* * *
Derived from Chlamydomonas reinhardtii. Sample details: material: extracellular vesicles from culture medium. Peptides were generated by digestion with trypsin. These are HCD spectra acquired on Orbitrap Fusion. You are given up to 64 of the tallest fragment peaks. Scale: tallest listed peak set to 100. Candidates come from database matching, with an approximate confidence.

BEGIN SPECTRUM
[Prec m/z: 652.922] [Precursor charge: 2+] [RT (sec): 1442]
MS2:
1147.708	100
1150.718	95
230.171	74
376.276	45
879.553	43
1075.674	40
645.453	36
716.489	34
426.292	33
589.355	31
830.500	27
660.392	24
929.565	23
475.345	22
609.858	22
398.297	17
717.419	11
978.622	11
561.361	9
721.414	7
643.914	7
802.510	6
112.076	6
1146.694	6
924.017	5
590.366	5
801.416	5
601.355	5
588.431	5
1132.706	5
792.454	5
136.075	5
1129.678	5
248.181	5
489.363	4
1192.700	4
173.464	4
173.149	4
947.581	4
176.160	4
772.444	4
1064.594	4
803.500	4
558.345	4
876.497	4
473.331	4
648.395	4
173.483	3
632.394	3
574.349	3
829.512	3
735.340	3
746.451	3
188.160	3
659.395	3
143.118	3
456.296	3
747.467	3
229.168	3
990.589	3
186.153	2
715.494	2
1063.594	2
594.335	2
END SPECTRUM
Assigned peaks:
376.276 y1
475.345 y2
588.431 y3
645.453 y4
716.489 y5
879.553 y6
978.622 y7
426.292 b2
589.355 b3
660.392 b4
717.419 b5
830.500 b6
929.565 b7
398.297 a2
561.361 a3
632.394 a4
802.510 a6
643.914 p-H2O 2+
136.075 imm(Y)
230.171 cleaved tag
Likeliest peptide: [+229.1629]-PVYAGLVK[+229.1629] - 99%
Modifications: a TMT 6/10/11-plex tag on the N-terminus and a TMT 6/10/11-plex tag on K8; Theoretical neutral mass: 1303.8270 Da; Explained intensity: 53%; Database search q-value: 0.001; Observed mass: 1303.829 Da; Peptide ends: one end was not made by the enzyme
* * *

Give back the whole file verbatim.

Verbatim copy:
Derived from Chlamydomonas reinhardtii. Sample details: material: extracellular vesicles from culture medium. Peptides were generated by digestion with trypsin. These are HCD spectra acquired on Orbitrap Fusion. You are given up to 64 of the tallest fragment peaks. Scale: tallest listed peak set to 100. Candidates come from database matching, with an approximate confidence.

BEGIN SPECTRUM
[Prec m/z: 652.922] [Precursor charge: 2+] [RT (sec): 1442]
MS2:
1147.708	100
1150.718	95
230.171	74
376.276	45
879.553	43
1075.674	40
645.453	36
716.489	34
426.292	33
589.355	31
830.500	27
660.392	24
929.565	23
475.345	22
609.858	22
398.297	17
717.419	11
978.622	11
561.361	9
721.414	7
643.914	7
802.510	6
112.076	6
1146.694	6
924.017	5
590.366	5
801.416	5
601.355	5
588.431	5
1132.706	5
792.454	5
136.075	5
1129.678	5
248.181	5
489.363	4
1192.700	4
173.464	4
173.149	4
947.581	4
176.160	4
772.444	4
1064.594	4
803.500	4
558.345	4
876.497	4
473.331	4
648.395	4
173.483	3
632.394	3
574.349	3
829.512	3
735.340	3
746.451	3
188.160	3
659.395	3
143.118	3
456.296	3
747.467	3
229.168	3
990.589	3
186.153	2
715.494	2
1063.594	2
594.335	2
END SPECTRUM
Assigned peaks:
376.276 y1
475.345 y2
588.431 y3
645.453 y4
716.489 y5
879.553 y6
978.622 y7
426.292 b2
589.355 b3
660.392 b4
717.419 b5
830.500 b6
929.565 b7
398.297 a2
561.361 a3
632.394 a4
802.510 a6
643.914 p-H2O 2+
136.075 imm(Y)
230.171 cleaved tag
Likeliest peptide: [+229.1629]-PVYAGLVK[+229.1629] - 99%
Modifications: a TMT 6/10/11-plex tag on the N-terminus and a TMT 6/10/11-plex tag on K8; Theoretical neutral mass: 1303.8270 Da; Explained intensity: 53%; Database search q-value: 0.001; Observed mass: 1303.829 Da; Peptide ends: one end was not made by the enzyme